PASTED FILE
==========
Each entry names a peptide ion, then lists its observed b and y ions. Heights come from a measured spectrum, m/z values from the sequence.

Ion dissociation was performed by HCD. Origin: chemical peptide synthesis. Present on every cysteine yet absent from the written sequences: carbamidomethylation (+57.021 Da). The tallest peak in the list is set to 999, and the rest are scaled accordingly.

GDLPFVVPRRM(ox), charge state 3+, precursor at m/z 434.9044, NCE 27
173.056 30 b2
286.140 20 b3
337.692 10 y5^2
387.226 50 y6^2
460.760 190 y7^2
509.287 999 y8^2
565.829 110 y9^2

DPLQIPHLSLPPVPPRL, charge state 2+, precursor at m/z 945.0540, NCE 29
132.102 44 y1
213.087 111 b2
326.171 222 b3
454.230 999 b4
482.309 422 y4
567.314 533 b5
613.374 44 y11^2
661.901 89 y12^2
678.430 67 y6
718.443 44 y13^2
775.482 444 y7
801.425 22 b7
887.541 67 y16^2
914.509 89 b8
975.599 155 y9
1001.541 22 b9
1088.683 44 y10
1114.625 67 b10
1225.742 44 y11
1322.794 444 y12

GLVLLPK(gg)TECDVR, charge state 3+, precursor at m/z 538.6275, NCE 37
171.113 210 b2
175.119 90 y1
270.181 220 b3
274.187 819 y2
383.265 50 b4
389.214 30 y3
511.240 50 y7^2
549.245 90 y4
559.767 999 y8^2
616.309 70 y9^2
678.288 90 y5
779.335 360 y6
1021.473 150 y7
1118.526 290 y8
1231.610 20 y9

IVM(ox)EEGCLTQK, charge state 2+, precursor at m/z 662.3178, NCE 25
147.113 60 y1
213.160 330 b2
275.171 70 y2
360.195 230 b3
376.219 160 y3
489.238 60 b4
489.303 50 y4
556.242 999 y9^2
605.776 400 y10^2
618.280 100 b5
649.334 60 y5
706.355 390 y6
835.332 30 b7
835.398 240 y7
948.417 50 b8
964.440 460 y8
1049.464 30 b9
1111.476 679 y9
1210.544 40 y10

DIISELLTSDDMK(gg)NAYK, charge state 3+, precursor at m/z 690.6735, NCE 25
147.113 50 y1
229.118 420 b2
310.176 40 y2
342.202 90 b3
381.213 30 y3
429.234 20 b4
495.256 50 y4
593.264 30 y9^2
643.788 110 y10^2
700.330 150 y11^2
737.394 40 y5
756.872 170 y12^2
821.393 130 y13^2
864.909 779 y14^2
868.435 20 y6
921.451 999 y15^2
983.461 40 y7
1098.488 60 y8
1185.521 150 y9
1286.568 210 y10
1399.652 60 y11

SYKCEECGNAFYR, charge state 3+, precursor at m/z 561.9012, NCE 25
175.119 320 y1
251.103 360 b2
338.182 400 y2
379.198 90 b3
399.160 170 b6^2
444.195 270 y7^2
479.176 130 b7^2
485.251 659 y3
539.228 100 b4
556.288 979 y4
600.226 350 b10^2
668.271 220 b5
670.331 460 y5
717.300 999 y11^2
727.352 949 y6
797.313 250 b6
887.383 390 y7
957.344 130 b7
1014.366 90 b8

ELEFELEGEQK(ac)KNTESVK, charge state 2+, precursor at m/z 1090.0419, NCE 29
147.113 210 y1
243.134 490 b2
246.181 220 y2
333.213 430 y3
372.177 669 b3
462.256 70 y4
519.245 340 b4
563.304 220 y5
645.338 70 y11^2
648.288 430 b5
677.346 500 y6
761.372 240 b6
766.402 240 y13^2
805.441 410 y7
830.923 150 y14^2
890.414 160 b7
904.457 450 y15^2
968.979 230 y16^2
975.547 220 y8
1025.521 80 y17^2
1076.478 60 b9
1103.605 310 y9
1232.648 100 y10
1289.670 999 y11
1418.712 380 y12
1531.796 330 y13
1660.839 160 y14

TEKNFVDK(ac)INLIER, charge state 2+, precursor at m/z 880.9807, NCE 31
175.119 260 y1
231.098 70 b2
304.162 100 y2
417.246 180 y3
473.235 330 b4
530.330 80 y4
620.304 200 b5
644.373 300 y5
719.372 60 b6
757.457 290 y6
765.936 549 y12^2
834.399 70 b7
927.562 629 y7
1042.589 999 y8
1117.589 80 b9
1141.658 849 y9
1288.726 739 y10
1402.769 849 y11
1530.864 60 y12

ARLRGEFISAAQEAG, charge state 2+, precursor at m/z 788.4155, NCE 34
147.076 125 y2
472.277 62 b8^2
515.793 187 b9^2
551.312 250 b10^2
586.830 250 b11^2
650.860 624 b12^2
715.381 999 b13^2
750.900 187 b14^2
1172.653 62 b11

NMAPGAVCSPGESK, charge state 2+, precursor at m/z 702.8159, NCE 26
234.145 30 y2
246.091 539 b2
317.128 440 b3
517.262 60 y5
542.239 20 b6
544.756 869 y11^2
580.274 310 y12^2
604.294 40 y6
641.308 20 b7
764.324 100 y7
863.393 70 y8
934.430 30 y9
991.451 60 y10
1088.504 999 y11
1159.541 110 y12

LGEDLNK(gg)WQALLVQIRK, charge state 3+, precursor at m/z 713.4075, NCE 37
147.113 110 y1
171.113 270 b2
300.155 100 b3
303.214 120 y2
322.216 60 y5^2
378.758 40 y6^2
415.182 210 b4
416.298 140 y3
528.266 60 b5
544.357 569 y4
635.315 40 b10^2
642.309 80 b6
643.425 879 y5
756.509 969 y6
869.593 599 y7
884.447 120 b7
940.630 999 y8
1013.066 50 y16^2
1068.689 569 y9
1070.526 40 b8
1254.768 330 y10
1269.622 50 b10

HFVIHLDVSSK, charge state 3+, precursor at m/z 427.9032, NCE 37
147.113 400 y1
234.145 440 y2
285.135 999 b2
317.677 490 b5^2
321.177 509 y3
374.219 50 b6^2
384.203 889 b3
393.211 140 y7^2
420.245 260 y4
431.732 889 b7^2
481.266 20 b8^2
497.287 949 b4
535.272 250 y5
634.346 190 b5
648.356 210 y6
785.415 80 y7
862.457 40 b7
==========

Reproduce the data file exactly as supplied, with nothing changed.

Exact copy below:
Each entry names a peptide ion, then lists its observed b and y ions. Heights come from a measured spectrum, m/z values from the sequence.

Ion dissociation was performed by HCD. Origin: chemical peptide synthesis. Present on every cysteine yet absent from the written sequences: carbamidomethylation (+57.021 Da). The tallest peak in the list is set to 999, and the rest are scaled accordingly.

GDLPFVVPRRM(ox), charge state 3+, precursor at m/z 434.9044, NCE 27
173.056 30 b2
286.140 20 b3
337.692 10 y5^2
387.226 50 y6^2
460.760 190 y7^2
509.287 999 y8^2
565.829 110 y9^2

DPLQIPHLSLPPVPPRL, charge state 2+, precursor at m/z 945.0540, NCE 29
132.102 44 y1
213.087 111 b2
326.171 222 b3
454.230 999 b4
482.309 422 y4
567.314 533 b5
613.374 44 y11^2
661.901 89 y12^2
678.430 67 y6
718.443 44 y13^2
775.482 444 y7
801.425 22 b7
887.541 67 y16^2
914.509 89 b8
975.599 155 y9
1001.541 22 b9
1088.683 44 y10
1114.625 67 b10
1225.742 44 y11
1322.794 444 y12

GLVLLPK(gg)TECDVR, charge state 3+, precursor at m/z 538.6275, NCE 37
171.113 210 b2
175.119 90 y1
270.181 220 b3
274.187 819 y2
383.265 50 b4
389.214 30 y3
511.240 50 y7^2
549.245 90 y4
559.767 999 y8^2
616.309 70 y9^2
678.288 90 y5
779.335 360 y6
1021.473 150 y7
1118.526 290 y8
1231.610 20 y9

IVM(ox)EEGCLTQK, charge state 2+, precursor at m/z 662.3178, NCE 25
147.113 60 y1
213.160 330 b2
275.171 70 y2
360.195 230 b3
376.219 160 y3
489.238 60 b4
489.303 50 y4
556.242 999 y9^2
605.776 400 y10^2
618.280 100 b5
649.334 60 y5
706.355 390 y6
835.332 30 b7
835.398 240 y7
948.417 50 b8
964.440 460 y8
1049.464 30 b9
1111.476 679 y9
1210.544 40 y10

DIISELLTSDDMK(gg)NAYK, charge state 3+, precursor at m/z 690.6735, NCE 25
147.113 50 y1
229.118 420 b2
310.176 40 y2
342.202 90 b3
381.213 30 y3
429.234 20 b4
495.256 50 y4
593.264 30 y9^2
643.788 110 y10^2
700.330 150 y11^2
737.394 40 y5
756.872 170 y12^2
821.393 130 y13^2
864.909 779 y14^2
868.435 20 y6
921.451 999 y15^2
983.461 40 y7
1098.488 60 y8
1185.521 150 y9
1286.568 210 y10
1399.652 60 y11

SYKCEECGNAFYR, charge state 3+, precursor at m/z 561.9012, NCE 25
175.119 320 y1
251.103 360 b2
338.182 400 y2
379.198 90 b3
399.160 170 b6^2
444.195 270 y7^2
479.176 130 b7^2
485.251 659 y3
539.228 100 b4
556.288 979 y4
600.226 350 b10^2
668.271 220 b5
670.331 460 y5
717.300 999 y11^2
727.352 949 y6
797.313 250 b6
887.383 390 y7
957.344 130 b7
1014.366 90 b8

ELEFELEGEQK(ac)KNTESVK, charge state 2+, precursor at m/z 1090.0419, NCE 29
147.113 210 y1
243.134 490 b2
246.181 220 y2
333.213 430 y3
372.177 669 b3
462.256 70 y4
519.245 340 b4
563.304 220 y5
645.338 70 y11^2
648.288 430 b5
677.346 500 y6
761.372 240 b6
766.402 240 y13^2
805.441 410 y7
830.923 150 y14^2
890.414 160 b7
904.457 450 y15^2
968.979 230 y16^2
975.547 220 y8
1025.521 80 y17^2
1076.478 60 b9
1103.605 310 y9
1232.648 100 y10
1289.670 999 y11
1418.712 380 y12
1531.796 330 y13
1660.839 160 y14

TEKNFVDK(ac)INLIER, charge state 2+, precursor at m/z 880.9807, NCE 31
175.119 260 y1
231.098 70 b2
304.162 100 y2
417.246 180 y3
473.235 330 b4
530.330 80 y4
620.304 200 b5
644.373 300 y5
719.372 60 b6
757.457 290 y6
765.936 549 y12^2
834.399 70 b7
927.562 629 y7
1042.589 999 y8
1117.589 80 b9
1141.658 849 y9
1288.726 739 y10
1402.769 849 y11
1530.864 60 y12

ARLRGEFISAAQEAG, charge state 2+, precursor at m/z 788.4155, NCE 34
147.076 125 y2
472.277 62 b8^2
515.793 187 b9^2
551.312 250 b10^2
586.830 250 b11^2
650.860 624 b12^2
715.381 999 b13^2
750.900 187 b14^2
1172.653 62 b11

NMAPGAVCSPGESK, charge state 2+, precursor at m/z 702.8159, NCE 26
234.145 30 y2
246.091 539 b2
317.128 440 b3
517.262 60 y5
542.239 20 b6
544.756 869 y11^2
580.274 310 y12^2
604.294 40 y6
641.308 20 b7
764.324 100 y7
863.393 70 y8
934.430 30 y9
991.451 60 y10
1088.504 999 y11
1159.541 110 y12

LGEDLNK(gg)WQALLVQIRK, charge state 3+, precursor at m/z 713.4075, NCE 37
147.113 110 y1
171.113 270 b2
300.155 100 b3
303.214 120 y2
322.216 60 y5^2
378.758 40 y6^2
415.182 210 b4
416.298 140 y3
528.266 60 b5
544.357 569 y4
635.315 40 b10^2
642.309 80 b6
643.425 879 y5
756.509 969 y6
869.593 599 y7
884.447 120 b7
940.630 999 y8
1013.066 50 y16^2
1068.689 569 y9
1070.526 40 b8
1254.768 330 y10
1269.622 50 b10

HFVIHLDVSSK, charge state 3+, precursor at m/z 427.9032, NCE 37
147.113 400 y1
234.145 440 y2
285.135 999 b2
317.677 490 b5^2
321.177 509 y3
374.219 50 b6^2
384.203 889 b3
393.211 140 y7^2
420.245 260 y4
431.732 889 b7^2
481.266 20 b8^2
497.287 949 b4
535.272 250 y5
634.346 190 b5
648.356 210 y6
785.415 80 y7
862.457 40 b7